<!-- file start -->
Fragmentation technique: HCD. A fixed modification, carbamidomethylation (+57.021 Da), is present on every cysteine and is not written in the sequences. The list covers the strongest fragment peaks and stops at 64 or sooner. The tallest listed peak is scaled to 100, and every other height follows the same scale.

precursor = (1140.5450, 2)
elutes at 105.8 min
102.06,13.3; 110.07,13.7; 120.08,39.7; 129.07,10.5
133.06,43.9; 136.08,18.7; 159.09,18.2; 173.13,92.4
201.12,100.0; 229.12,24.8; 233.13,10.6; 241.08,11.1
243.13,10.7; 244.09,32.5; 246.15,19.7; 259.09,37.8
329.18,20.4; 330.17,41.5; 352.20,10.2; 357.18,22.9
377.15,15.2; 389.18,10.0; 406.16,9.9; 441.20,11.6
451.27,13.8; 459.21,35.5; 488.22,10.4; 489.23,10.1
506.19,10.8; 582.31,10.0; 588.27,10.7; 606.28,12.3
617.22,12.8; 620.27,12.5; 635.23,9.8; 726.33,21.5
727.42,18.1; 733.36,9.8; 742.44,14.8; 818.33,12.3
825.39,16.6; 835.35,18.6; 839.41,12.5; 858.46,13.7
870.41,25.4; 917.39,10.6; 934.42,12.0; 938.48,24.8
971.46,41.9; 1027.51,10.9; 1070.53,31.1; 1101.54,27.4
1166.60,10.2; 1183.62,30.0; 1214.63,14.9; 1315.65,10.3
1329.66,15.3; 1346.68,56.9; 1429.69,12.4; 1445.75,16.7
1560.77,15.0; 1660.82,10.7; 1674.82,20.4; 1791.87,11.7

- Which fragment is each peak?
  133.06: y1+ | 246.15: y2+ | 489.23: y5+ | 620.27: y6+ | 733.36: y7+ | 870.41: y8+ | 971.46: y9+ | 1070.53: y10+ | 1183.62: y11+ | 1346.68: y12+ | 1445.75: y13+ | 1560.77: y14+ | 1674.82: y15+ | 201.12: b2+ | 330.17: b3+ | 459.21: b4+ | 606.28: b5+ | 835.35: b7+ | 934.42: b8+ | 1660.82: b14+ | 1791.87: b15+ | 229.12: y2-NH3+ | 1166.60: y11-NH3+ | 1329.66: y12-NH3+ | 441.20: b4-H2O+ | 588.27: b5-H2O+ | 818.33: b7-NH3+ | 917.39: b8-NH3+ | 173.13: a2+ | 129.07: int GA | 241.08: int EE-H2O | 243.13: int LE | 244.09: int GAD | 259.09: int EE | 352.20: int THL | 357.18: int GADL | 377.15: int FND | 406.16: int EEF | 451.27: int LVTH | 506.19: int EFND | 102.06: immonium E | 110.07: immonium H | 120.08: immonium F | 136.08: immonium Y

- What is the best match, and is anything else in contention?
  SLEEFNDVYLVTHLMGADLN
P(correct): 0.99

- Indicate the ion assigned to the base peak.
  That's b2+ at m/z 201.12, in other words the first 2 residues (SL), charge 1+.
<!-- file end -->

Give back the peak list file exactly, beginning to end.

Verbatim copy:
Fragmentation technique: HCD. A fixed modification, carbamidomethylation (+57.021 Da), is present on every cysteine and is not written in the sequences. The list covers the strongest fragment peaks and stops at 64 or sooner. The tallest listed peak is scaled to 100, and every other height follows the same scale.

precursor = (1140.5450, 2)
elutes at 105.8 min
102.06,13.3; 110.07,13.7; 120.08,39.7; 129.07,10.5
133.06,43.9; 136.08,18.7; 159.09,18.2; 173.13,92.4
201.12,100.0; 229.12,24.8; 233.13,10.6; 241.08,11.1
243.13,10.7; 244.09,32.5; 246.15,19.7; 259.09,37.8
329.18,20.4; 330.17,41.5; 352.20,10.2; 357.18,22.9
377.15,15.2; 389.18,10.0; 406.16,9.9; 441.20,11.6
451.27,13.8; 459.21,35.5; 488.22,10.4; 489.23,10.1
506.19,10.8; 582.31,10.0; 588.27,10.7; 606.28,12.3
617.22,12.8; 620.27,12.5; 635.23,9.8; 726.33,21.5
727.42,18.1; 733.36,9.8; 742.44,14.8; 818.33,12.3
825.39,16.6; 835.35,18.6; 839.41,12.5; 858.46,13.7
870.41,25.4; 917.39,10.6; 934.42,12.0; 938.48,24.8
971.46,41.9; 1027.51,10.9; 1070.53,31.1; 1101.54,27.4
1166.60,10.2; 1183.62,30.0; 1214.63,14.9; 1315.65,10.3
1329.66,15.3; 1346.68,56.9; 1429.69,12.4; 1445.75,16.7
1560.77,15.0; 1660.82,10.7; 1674.82,20.4; 1791.87,11.7

- Which fragment is each peak?
  133.06: y1+ | 246.15: y2+ | 489.23: y5+ | 620.27: y6+ | 733.36: y7+ | 870.41: y8+ | 971.46: y9+ | 1070.53: y10+ | 1183.62: y11+ | 1346.68: y12+ | 1445.75: y13+ | 1560.77: y14+ | 1674.82: y15+ | 201.12: b2+ | 330.17: b3+ | 459.21: b4+ | 606.28: b5+ | 835.35: b7+ | 934.42: b8+ | 1660.82: b14+ | 1791.87: b15+ | 229.12: y2-NH3+ | 1166.60: y11-NH3+ | 1329.66: y12-NH3+ | 441.20: b4-H2O+ | 588.27: b5-H2O+ | 818.33: b7-NH3+ | 917.39: b8-NH3+ | 173.13: a2+ | 129.07: int GA | 241.08: int EE-H2O | 243.13: int LE | 244.09: int GAD | 259.09: int EE | 352.20: int THL | 357.18: int GADL | 377.15: int FND | 406.16: int EEF | 451.27: int LVTH | 506.19: int EFND | 102.06: immonium E | 110.07: immonium H | 120.08: immonium F | 136.08: immonium Y

- What is the best match, and is anything else in contention?
  SLEEFNDVYLVTHLMGADLN
P(correct): 0.99

- Indicate the ion assigned to the base peak.
  That's b2+ at m/z 201.12, in other words the first 2 residues (SL), charge 1+.